How can you tell if your house is well insulated?

Understanding insulation involves understanding heat flow.  A basic rule is that heat energy transfers from hotter places to colder places.  Conduction is a word you'll hear in this industry and conduction occurs when heat moves through solid matter. 

Insulation works by slowing conductive heat transfer. It does this by trapping air in the insulation material and keeping the air from moving. You will know your insulation is working if it cost and takes little energy to keep your home comfortable. 

What's the best insulation for walls?

There are many types of insulation with specific uses

Batt Insulation:  This is the insulation you see normally delivered in rolls. Faced batts come with vapor retarder and unfaced batts do not contain vapor retarder.  this insulation is common because it is easily available at a comparatively low cost. it is mostly made from fiberglass with their R-value ranging between 3 and 4 per inch.

Spray Foam Insulation: Available in bulk form for large jobs or in cans/kits for homeowners. Spray foam may need protection from ignition as they are flammable. This insulation is used as a spray or injected into walls. The r-value on open-cell spray foam is about 3.7 per inch closed-cell is 6 per inch. 

Uses: It can also be used on roof sheathing, rafters, in crawl spaces, and framing

Sheet Insulation:  As the name suggests, this insulation is found in 4-foot wide sheets of various lengths. Many of these sheet insulation need to be protected from ignition because they are flammable and produce toxic smoke when burned.  They can start with an R-value of 8 per inch but lose some overtime making the average R-value around 6.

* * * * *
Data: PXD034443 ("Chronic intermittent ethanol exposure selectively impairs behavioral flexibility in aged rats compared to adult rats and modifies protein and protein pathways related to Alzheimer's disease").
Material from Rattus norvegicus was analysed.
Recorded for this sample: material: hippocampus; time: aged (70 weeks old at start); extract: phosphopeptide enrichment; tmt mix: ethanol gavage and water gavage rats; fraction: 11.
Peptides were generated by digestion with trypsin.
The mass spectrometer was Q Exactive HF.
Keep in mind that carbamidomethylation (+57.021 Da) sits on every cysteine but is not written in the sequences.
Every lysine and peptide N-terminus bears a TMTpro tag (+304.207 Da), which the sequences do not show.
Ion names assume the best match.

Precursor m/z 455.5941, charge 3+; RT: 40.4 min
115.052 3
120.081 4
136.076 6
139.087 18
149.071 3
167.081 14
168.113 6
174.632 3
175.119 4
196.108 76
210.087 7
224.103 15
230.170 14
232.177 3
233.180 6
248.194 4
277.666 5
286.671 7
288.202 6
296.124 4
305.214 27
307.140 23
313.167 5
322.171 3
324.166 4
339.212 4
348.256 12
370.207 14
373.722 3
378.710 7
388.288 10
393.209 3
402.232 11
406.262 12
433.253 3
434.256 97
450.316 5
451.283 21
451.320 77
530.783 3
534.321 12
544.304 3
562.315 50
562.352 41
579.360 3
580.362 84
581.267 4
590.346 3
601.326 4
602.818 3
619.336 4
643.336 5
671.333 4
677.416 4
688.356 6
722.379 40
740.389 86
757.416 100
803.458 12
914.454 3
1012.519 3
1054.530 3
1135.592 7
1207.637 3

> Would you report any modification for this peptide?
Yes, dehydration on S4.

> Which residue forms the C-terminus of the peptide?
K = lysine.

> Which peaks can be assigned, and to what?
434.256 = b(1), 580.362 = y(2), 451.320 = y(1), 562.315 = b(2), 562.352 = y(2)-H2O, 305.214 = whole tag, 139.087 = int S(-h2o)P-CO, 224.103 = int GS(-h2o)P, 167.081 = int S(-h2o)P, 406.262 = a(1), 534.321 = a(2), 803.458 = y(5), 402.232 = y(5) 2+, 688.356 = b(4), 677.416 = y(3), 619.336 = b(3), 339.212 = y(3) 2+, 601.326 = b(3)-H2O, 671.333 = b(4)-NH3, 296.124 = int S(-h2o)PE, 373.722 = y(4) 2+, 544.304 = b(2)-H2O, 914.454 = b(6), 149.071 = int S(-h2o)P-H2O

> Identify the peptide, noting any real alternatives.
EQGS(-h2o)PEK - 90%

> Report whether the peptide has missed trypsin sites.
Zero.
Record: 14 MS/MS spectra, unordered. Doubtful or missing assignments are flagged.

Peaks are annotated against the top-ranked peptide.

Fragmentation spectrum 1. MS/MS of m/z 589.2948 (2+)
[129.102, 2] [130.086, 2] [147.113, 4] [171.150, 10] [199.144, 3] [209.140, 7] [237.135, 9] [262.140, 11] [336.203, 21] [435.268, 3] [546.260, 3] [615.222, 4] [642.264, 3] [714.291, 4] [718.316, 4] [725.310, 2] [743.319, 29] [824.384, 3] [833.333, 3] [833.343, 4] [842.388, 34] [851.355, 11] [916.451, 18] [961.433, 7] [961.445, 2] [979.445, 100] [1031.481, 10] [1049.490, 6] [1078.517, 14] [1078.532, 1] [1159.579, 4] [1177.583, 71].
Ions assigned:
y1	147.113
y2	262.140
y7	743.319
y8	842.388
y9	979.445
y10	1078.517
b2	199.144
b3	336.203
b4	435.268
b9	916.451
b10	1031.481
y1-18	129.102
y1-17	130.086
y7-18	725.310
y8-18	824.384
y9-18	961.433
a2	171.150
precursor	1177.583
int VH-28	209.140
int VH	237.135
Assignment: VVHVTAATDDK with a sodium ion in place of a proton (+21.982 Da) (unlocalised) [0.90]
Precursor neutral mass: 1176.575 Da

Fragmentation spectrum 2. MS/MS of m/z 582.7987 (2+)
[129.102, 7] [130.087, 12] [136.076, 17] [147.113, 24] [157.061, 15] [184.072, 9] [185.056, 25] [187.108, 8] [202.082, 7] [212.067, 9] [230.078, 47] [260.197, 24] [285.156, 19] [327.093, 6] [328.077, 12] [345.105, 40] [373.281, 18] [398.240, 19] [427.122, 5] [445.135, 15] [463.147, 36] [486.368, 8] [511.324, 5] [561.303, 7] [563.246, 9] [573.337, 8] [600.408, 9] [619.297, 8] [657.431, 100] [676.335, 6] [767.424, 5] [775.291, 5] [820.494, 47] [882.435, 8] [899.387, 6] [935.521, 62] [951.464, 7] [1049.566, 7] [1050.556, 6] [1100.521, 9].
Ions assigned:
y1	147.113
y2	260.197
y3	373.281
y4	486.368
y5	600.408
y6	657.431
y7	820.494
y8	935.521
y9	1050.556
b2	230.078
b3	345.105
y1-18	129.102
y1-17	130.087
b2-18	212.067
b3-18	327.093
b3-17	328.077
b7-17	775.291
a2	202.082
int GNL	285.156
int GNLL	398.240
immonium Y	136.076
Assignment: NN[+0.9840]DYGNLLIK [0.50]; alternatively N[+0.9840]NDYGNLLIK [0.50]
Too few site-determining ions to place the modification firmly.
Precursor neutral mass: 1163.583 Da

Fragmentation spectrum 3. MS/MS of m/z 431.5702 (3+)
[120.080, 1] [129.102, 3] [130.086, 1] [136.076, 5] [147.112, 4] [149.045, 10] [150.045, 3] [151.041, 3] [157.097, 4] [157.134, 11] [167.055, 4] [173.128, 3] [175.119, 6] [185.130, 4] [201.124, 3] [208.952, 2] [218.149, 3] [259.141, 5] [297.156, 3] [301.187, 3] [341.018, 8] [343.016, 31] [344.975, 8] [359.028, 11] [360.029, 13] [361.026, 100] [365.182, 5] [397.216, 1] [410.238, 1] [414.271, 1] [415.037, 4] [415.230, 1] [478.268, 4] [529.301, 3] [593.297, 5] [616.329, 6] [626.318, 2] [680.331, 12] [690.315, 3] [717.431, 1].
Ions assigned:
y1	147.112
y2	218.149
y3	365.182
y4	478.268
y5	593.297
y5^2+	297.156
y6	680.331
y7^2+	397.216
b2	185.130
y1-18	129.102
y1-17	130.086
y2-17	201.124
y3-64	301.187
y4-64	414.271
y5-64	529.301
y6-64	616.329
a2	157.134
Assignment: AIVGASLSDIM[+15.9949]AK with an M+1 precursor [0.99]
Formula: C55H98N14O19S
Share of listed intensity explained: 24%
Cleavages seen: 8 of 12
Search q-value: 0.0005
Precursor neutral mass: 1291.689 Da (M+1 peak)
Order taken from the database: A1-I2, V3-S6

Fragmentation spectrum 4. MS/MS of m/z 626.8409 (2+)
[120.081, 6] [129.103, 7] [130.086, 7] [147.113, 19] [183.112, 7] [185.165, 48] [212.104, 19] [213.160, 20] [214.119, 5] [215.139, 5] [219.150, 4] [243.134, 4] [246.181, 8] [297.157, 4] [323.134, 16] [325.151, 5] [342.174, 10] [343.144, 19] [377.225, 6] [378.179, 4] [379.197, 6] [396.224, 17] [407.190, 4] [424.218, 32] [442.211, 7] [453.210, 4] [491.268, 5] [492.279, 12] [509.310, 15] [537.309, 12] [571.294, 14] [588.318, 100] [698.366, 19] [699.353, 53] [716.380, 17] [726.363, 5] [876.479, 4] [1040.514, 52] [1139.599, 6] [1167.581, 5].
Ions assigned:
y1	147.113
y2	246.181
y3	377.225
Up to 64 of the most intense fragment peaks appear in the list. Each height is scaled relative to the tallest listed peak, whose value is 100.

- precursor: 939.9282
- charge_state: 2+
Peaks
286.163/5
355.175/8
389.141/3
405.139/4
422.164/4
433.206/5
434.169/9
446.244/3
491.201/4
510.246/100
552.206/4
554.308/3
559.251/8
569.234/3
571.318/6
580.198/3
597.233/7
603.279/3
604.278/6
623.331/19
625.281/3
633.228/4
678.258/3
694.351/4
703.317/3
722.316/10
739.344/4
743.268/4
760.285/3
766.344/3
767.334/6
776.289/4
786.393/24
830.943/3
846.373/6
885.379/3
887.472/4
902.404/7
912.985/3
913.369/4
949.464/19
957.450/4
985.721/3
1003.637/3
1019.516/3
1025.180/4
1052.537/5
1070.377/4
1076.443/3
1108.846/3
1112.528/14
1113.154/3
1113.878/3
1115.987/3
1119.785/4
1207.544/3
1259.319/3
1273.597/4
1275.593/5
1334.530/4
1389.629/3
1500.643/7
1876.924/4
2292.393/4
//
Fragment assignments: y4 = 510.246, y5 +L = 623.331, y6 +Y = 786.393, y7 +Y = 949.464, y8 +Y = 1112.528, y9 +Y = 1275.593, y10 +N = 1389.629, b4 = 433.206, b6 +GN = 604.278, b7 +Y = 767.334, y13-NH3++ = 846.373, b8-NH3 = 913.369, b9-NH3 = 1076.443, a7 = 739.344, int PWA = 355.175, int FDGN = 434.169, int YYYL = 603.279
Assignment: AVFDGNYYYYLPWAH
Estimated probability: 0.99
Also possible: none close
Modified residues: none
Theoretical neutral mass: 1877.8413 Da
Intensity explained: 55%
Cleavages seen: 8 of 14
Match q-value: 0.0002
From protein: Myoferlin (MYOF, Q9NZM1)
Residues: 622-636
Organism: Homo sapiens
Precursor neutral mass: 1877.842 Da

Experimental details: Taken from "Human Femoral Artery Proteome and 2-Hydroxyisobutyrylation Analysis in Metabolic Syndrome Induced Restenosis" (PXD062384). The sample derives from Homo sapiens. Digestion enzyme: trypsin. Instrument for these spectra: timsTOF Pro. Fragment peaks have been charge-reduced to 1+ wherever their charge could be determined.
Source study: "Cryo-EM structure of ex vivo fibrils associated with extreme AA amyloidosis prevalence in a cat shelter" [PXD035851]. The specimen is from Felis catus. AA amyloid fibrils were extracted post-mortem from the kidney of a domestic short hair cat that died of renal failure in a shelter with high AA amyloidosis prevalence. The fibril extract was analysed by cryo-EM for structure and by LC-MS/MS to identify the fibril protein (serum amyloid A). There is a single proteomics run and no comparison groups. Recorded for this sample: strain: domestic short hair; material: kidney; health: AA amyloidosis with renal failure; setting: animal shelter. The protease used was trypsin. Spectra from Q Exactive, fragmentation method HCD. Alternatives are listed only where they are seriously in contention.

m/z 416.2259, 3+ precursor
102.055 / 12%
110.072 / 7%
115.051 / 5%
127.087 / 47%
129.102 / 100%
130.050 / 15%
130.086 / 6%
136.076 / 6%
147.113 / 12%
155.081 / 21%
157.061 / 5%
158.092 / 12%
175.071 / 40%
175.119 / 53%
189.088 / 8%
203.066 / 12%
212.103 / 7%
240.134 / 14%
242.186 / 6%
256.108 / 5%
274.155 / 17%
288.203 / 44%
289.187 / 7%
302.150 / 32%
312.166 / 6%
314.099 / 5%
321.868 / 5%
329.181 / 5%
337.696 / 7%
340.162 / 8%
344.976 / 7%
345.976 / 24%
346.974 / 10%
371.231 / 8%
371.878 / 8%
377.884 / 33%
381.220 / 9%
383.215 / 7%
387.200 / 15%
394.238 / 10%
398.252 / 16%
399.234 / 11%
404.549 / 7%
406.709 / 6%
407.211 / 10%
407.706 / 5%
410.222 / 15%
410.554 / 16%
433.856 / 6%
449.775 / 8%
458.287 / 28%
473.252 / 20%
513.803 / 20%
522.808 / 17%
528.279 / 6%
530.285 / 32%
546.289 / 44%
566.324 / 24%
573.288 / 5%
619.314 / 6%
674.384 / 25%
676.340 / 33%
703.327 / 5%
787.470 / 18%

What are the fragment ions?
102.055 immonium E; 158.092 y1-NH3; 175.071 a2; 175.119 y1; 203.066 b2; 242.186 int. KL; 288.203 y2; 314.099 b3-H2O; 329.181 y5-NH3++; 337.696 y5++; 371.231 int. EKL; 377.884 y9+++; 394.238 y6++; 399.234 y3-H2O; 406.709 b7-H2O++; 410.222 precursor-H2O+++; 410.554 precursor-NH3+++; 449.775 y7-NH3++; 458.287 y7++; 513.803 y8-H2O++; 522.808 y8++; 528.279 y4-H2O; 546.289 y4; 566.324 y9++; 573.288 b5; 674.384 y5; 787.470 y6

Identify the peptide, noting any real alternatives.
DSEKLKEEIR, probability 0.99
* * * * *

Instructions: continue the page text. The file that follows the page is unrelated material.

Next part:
Uses: Exterior sheathing or visible in attics and crawl spaces. 

Loose Fill/Blown-in: This insulation comes in bags and poured into the hopper of a machine to be blown by air into the space being insulated. This type of insulation I usually made with either fiberglass or cellulose.  Its R-value ranges between 2.2 - 2.7 per icn. 

Uses: Installed on attic floor

*energystar.gov

According to the University of Massachusetts Amherst Department of Environmental Conservation, cellulose insulation is a very smart alternative to fiberglass. Cellulose is approximately 80% recycled newspaper, fire, insect, and mold resistant, and blocks air leakage better than fiberglass. Cellulose is also considered by many professionals as more fire-safe than fiberglass.

Cellulose is a great form of insulation that is cost-efficient but takes some preparation to install. To start, please view the following map to get the recommended r-value of the region that you live in. It shows what levels of insulation are cost-effective for different climates and locations.

In order to install cellulose insulation, a homeowner would need to rent a blower from Lowe’s, Home Depot, or most other large hardware stores. To start filling in the insulation, blow the cellulose up to the floor joists. For best results, distribute the insulation in an even layer.

If this sounds like a lot of work, it’s because it kind of is. Have a pro install it for you. Complete the form below for your free inspection and estimate.

To estimate how much cellulose insulation you would need, please visit https://www.lowesforpros.com/l/blown-in-insulation-calculator.html